News that the soon-to-be-ex-Tory MP Brooks Newmark has sent pictures of his genitals to a second (presumed female) contact has centred yawningly around ‘rights’, ‘exploitation’, ‘power’ and so on. Aristotle can take us back to basics.
The ancients did not do ‘rights’ anyway: they did the law. If there was no law against what you were doing, go ahead. But that did not mean that your action was therefore praiseworthy. How, then, should a man, especially one in the public eye, judge his actions? Aristotle suggested there were four main criteria: whether the actions in question were legal, advantageous, honourable and appropriately motivated.
That Newmark’s action was ‘legal’ is undeniable. That it was advantageous to him was conditional on the secrecy of the encounter he was hoping to set up. That might just possibly have suggested to him that his action was not honourable, let alone appropriately motivated. But clearly ‘honour’ and ‘appropriateness’ never crossed the mind of this minister for ‘civil society’.
In other words, he consciously chose a course of action that he knew to be wrong, as he made perfectly clear by resigning when he was found out. Here again, Aristotle has the last word. You can wish for whatever end you like, good or bad, but it is what you actually do about it that counts; and while ‘a worthless man wishes for anything that takes his fancy’, he says, an honourable man will wish for what is good, and choose appropriate means to achieve that end. But at every choice, Aristotle insists, ‘We have the power to act, or not to act, to say “yes” or “no”.’ As a result, he concludes, virtue and vice are up to us, while to absolve bad men of blame for wrongdoing automatically deprives good men of praise for virtue.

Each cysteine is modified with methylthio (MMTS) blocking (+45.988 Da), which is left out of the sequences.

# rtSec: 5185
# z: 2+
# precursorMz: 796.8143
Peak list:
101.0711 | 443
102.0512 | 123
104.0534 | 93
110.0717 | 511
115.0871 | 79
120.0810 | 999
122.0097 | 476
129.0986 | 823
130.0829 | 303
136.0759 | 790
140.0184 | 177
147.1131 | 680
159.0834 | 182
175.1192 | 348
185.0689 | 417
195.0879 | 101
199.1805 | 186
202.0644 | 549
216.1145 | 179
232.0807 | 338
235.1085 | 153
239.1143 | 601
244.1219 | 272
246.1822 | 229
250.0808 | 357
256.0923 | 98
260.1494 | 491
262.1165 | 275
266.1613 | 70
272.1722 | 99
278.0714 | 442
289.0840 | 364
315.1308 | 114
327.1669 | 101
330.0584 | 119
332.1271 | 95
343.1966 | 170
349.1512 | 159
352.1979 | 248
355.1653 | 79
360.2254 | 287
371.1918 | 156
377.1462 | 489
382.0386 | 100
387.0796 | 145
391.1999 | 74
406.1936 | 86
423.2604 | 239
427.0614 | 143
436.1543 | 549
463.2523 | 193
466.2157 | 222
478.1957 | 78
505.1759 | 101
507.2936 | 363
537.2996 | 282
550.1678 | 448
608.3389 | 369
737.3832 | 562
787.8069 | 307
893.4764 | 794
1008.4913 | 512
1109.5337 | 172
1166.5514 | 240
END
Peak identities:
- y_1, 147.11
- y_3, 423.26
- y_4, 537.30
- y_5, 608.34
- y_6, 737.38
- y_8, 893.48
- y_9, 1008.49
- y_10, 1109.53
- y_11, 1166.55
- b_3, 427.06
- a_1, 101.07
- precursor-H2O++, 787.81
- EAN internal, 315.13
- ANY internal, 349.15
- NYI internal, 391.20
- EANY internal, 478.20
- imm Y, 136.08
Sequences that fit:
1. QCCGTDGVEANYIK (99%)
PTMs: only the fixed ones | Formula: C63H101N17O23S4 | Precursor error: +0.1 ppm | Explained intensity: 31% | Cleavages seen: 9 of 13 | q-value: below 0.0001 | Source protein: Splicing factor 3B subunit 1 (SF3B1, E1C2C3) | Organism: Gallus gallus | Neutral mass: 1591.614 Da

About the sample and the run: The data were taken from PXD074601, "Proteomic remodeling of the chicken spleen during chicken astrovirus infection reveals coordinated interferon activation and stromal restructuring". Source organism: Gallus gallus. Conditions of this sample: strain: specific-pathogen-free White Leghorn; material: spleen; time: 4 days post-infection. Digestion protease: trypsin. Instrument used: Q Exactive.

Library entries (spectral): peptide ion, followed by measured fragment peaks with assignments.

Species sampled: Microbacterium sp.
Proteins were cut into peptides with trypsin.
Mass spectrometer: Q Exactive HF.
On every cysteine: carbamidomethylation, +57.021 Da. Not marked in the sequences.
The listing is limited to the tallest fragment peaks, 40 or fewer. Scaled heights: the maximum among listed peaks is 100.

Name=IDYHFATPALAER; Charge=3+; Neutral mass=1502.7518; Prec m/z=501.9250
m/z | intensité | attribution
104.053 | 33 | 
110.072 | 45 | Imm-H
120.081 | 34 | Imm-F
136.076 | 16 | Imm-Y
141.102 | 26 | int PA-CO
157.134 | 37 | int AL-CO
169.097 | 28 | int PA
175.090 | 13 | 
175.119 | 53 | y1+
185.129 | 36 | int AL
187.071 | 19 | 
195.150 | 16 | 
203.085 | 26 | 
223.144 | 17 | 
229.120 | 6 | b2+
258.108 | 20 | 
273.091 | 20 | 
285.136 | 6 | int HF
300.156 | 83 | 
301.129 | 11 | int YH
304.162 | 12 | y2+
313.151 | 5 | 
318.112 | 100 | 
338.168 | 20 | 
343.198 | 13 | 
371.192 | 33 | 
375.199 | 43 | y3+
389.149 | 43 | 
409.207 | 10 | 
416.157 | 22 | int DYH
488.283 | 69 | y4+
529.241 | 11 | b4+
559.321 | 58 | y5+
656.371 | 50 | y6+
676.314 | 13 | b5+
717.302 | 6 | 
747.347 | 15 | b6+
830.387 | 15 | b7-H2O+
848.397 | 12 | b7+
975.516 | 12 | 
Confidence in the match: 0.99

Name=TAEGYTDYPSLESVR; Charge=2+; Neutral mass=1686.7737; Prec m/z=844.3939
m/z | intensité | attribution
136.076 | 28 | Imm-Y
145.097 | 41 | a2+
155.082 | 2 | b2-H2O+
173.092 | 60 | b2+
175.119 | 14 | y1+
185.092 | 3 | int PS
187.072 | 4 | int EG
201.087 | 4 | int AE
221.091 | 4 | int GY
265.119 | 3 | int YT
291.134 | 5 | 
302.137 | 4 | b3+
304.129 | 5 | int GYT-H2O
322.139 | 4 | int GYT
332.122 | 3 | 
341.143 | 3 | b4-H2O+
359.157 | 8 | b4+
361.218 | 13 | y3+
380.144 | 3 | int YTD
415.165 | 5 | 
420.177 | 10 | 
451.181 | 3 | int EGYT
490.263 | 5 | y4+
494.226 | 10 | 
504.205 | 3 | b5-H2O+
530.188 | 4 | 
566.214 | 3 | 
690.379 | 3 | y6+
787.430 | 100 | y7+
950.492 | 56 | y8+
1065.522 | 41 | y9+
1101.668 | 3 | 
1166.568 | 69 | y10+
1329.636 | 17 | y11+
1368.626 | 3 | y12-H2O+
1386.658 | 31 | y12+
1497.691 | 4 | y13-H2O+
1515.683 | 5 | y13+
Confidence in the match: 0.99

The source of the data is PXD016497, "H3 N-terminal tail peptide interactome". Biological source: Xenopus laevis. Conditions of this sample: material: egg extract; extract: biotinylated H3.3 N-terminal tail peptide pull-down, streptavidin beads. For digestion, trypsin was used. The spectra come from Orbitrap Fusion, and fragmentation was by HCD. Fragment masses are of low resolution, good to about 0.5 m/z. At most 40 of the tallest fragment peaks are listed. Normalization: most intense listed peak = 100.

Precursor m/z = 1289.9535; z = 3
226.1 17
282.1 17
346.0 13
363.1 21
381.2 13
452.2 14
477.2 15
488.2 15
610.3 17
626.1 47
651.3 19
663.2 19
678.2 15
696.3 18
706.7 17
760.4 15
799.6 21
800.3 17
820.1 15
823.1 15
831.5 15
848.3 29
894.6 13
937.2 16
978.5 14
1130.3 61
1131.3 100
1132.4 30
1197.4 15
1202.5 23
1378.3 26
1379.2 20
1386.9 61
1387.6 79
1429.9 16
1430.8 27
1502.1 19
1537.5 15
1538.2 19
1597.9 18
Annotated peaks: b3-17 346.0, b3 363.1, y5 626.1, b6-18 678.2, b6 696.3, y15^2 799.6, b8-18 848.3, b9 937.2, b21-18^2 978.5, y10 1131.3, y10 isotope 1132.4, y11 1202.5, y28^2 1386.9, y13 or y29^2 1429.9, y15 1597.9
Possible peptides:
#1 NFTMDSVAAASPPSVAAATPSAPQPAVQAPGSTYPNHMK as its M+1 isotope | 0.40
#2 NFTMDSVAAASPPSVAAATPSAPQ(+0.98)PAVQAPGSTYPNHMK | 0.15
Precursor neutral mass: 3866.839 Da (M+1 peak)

By talking the language of ‘rights’, ‘power’, ‘exploitation’ (etc.), one shifts the explanation of behaviour away from the individual to mysterious ‘forces’ within society. In fact, when it comes to choosing between right and wrong, the only force is oneself.